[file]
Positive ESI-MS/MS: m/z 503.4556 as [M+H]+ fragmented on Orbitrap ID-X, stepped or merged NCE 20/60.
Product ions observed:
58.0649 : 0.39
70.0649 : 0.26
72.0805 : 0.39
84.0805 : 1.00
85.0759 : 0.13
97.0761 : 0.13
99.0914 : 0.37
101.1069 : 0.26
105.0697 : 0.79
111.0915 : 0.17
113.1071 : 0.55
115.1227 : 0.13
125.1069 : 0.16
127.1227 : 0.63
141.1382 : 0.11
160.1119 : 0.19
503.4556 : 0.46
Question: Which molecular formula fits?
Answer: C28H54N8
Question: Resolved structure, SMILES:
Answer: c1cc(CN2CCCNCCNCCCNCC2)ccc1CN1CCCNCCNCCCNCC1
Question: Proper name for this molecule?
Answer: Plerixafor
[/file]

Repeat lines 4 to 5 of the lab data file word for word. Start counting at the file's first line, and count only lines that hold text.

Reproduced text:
70.0649 : 0.26
72.0805 : 0.39